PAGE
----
Consider the world of the 1980s. For some of those years, millions of people in the U.S. and Western Europe really feared that Ronald Reagan would stumble into World War III. They watched films like The Day After, a made-for-TV, made-for-terrifying-us-all movie that purported to show the after-effects of a nuclear war in Kansas.

Yes, by 1989, when George H.W. Bush took office as President, the fears of nuclear war had largely abated, thanks to President Reagans steady strategy of peace through strength. But there were still tensions. The Berlin Wall symbolized those tensions.

It took infinite skill and tremendous presence of mind to manage the end of the East-West confrontation that had been a daily fact of life since 1945. George Bush had that skill, that courage, that much-lampooned prudence.

If, in 1988, candidate George Bush had said: Id like to preside over the Fall of the Berlin Wall, the peaceful reunification of Germany, her incorporation into NATO as a free and democratic state, and I propose to do all of this without firing a shot, without alienating our allies or breaking relations with the Soviets, the reaction would have been one of stunned silence. The gray beards and chin strokers of the chattering classes would have pronounced Bush a madman. Alarmed, they would have said: Hes even worse than Reagan!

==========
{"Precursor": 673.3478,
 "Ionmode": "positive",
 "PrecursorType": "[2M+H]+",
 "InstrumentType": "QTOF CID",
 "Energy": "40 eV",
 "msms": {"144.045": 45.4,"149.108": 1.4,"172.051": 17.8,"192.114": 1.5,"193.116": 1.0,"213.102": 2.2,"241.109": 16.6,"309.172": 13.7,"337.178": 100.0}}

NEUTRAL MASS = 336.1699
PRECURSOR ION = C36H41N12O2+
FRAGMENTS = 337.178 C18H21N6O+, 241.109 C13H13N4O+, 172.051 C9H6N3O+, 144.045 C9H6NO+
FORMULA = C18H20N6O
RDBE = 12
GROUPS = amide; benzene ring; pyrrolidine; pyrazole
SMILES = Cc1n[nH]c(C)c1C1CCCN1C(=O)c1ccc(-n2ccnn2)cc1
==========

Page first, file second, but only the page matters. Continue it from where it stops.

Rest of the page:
Yet, the magnitude of Bushs achievement is there. He managed all that so calmly, so prudently, that it seemed the most natural and unavoidable of conclusions.

Britains staunch Margaret Thatcher did not want Germany reunified. Francois Mitterrand did not want a new great power to challenge Frances preeminence in Europe. The Soviets did not want it. The Poles did not want it. Even the West German Socialists did not want it.

So, how did it happen? America supported her stalwart ally. President Bush backed up with American resolve Chancellor Helmut Kohls yearning for unity. And he did so for the most American of reasons: We had given our word to the Germans and the world for forty years. When the time came to end the division of Germany, the United States would be there. The time came in 1989.

For this, President George H.W. Bush clearly deserves a Nobel Peace Prize. They have been given for far, far lesser achievements. As we celebrate twenty years of peace in the heart of Europe, as we recall that two world wars were fought in the heart of Europe, we can all be grateful to the skillful statecraft, the personal modesty, and the honoring of promises that characterized the brilliant diplomacy of this very American hero.